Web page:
“Hello! I hope you are all keeping safe and well. Let me introduce myself, my name is Claire and I am a Mental Health First Aid England Instructor, founder of The Mind Map project and The Anxious Exercise Club and, programme lead for the Tricky to Talk programme at Nottingham Forest Community Trust.
I also live with a long-term anxiety condition which I manage day-to-day. Back in 2015, I had a relapse in my long term anxiety condition, which made leaving my home very difficult. Some days, it took all my strength to walk to the car to be able to go to work, and that did not leave me very productive for the rest of the day! I knew that activity and exercise were good for me and that it would ease the symptoms of my mental ill-health. But the anxious voice in my head was a lot louder when telling me that the outside was scary and there was no point in even trying.
Towards the end of 2015, I became more and more unwell, with long-term pain, muscle stiffness and overwhelming fatigue. I was referred to the hospital and was diagnosed with fibromyalgia. I was given guidance on how to manage my condition and one of the overwhelming pieces of advice was to do more activity. I knew I had to listen to the doctors, but I also still had the anxious voice.
So I made a compromise. I walked to the post box and back. It was about 500 yards and I started doing it once a day. Then I walked to the church just next to the postbox and then onto the bench. Every week, I added a small chunk onto my walk and it didn’t feel unmanageable, even the anxious voice quietened down. I began a circuit each evening, I simply did three or four rounds of the circuit.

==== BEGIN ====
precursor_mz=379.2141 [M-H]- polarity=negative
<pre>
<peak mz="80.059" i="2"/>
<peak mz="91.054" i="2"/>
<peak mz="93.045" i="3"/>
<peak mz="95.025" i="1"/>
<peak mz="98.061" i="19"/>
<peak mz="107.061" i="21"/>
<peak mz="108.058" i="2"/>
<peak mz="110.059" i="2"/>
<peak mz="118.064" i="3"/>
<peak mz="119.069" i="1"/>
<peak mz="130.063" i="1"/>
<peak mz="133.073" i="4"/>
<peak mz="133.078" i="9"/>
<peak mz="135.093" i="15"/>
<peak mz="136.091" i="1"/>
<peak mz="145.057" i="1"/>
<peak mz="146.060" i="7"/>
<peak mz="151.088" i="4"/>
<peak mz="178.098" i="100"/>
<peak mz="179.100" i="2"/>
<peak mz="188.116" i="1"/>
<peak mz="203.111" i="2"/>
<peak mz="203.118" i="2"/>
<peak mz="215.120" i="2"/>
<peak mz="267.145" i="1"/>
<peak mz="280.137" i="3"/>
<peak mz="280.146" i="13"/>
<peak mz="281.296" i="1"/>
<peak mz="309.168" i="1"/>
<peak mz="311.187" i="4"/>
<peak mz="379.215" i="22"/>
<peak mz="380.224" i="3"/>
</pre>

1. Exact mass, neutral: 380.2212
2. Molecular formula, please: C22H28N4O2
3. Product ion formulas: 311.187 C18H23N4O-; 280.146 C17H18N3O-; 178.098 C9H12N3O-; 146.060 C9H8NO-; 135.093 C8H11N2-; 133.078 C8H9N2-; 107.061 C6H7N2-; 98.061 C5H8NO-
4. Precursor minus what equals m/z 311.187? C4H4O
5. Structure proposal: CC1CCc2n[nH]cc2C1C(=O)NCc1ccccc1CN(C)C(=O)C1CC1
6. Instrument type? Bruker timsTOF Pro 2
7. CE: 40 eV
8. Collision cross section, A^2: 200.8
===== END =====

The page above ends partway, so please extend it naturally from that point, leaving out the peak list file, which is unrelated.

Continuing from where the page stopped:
This simple activity allowed me to rebuild my life. It wasn’t instant, there wasn’t a miracle cure. I still live with a long term anxiety condition that I manage each day. But I do experience the benefits of what activity can bring to my life and how it helps me to manage my anxiety.
The reason I am talking about this today is that I am finding myself in a very similar situation as we live in the current lockdown situation. I’ve found exercising very difficult due to fear and anxiety. So I wanted to take some time to talk about getting active whilst living with a mental health condition and whilst living in lockdown.
Today, I went for a small walk.
It took some bargaining with the anxious voice, but I felt able to get up a little earlier and take a few steps outside. It wasn’t about distance or the number of steps I completed, it was about breathing and feeling the sunshine. It was about letting my whole body know that whilst these are extremely frightening times, these few small steps can benefit our mental wellbeing and help us to get through this time.
There is lots of information out there currently about how we can get active in our homes, which is fantastic. But it can also be overwhelming, so I hope this post, and future ones, will let you know you are not alone.”